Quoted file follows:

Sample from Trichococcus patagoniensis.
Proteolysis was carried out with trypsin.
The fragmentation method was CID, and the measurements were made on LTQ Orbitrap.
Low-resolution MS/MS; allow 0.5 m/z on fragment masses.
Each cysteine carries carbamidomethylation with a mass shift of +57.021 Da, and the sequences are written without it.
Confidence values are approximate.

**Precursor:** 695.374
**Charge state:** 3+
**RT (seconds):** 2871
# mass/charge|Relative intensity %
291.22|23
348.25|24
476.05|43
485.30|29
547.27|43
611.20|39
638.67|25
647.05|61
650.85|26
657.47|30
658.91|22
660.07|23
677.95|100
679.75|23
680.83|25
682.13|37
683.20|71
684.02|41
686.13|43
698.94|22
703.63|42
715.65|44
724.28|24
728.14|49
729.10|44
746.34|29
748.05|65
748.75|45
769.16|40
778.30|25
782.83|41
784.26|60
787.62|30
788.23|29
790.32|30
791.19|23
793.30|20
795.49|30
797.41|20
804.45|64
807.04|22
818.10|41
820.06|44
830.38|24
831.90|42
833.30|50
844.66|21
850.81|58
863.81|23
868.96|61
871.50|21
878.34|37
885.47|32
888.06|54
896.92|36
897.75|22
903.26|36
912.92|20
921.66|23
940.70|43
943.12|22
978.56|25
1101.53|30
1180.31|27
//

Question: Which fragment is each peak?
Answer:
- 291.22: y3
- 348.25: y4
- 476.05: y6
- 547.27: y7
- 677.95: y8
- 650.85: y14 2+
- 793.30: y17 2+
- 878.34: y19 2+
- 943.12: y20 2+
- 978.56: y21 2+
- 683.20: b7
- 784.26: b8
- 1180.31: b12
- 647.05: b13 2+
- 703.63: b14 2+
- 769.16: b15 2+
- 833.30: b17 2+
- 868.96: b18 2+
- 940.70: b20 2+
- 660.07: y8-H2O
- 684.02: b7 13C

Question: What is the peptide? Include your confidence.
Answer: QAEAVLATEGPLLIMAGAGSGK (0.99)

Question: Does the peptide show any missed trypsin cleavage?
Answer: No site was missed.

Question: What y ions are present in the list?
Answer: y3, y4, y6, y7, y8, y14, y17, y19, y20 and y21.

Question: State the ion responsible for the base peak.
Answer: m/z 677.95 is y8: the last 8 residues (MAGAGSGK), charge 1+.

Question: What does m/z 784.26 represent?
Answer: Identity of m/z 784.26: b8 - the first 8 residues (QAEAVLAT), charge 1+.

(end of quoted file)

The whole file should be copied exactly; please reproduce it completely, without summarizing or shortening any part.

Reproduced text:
Sample from Trichococcus patagoniensis.
Proteolysis was carried out with trypsin.
The fragmentation method was CID, and the measurements were made on LTQ Orbitrap.
Low-resolution MS/MS; allow 0.5 m/z on fragment masses.
Each cysteine carries carbamidomethylation with a mass shift of +57.021 Da, and the sequences are written without it.
Confidence values are approximate.

**Precursor:** 695.374
**Charge state:** 3+
**RT (seconds):** 2871
# mass/charge|Relative intensity %
291.22|23
348.25|24
476.05|43
485.30|29
547.27|43
611.20|39
638.67|25
647.05|61
650.85|26
657.47|30
658.91|22
660.07|23
677.95|100
679.75|23
680.83|25
682.13|37
683.20|71
684.02|41
686.13|43
698.94|22
703.63|42
715.65|44
724.28|24
728.14|49
729.10|44
746.34|29
748.05|65
748.75|45
769.16|40
778.30|25
782.83|41
784.26|60
787.62|30
788.23|29
790.32|30
791.19|23
793.30|20
795.49|30
797.41|20
804.45|64
807.04|22
818.10|41
820.06|44
830.38|24
831.90|42
833.30|50
844.66|21
850.81|58
863.81|23
868.96|61
871.50|21
878.34|37
885.47|32
888.06|54
896.92|36
897.75|22
903.26|36
912.92|20
921.66|23
940.70|43
943.12|22
978.56|25
1101.53|30
1180.31|27
//

Question: Which fragment is each peak?
Answer:
- 291.22: y3
- 348.25: y4
- 476.05: y6
- 547.27: y7
- 677.95: y8
- 650.85: y14 2+
- 793.30: y17 2+
- 878.34: y19 2+
- 943.12: y20 2+
- 978.56: y21 2+
- 683.20: b7
- 784.26: b8
- 1180.31: b12
- 647.05: b13 2+
- 703.63: b14 2+
- 769.16: b15 2+
- 833.30: b17 2+
- 868.96: b18 2+
- 940.70: b20 2+
- 660.07: y8-H2O
- 684.02: b7 13C

Question: What is the peptide? Include your confidence.
Answer: QAEAVLATEGPLLIMAGAGSGK (0.99)

Question: Does the peptide show any missed trypsin cleavage?
Answer: No site was missed.

Question: What y ions are present in the list?
Answer: y3, y4, y6, y7, y8, y14, y17, y19, y20 and y21.

Question: State the ion responsible for the base peak.
Answer: m/z 677.95 is y8: the last 8 residues (MAGAGSGK), charge 1+.

Question: What does m/z 784.26 represent?
Answer: Identity of m/z 784.26: b8 - the first 8 residues (QAEAVLAT), charge 1+.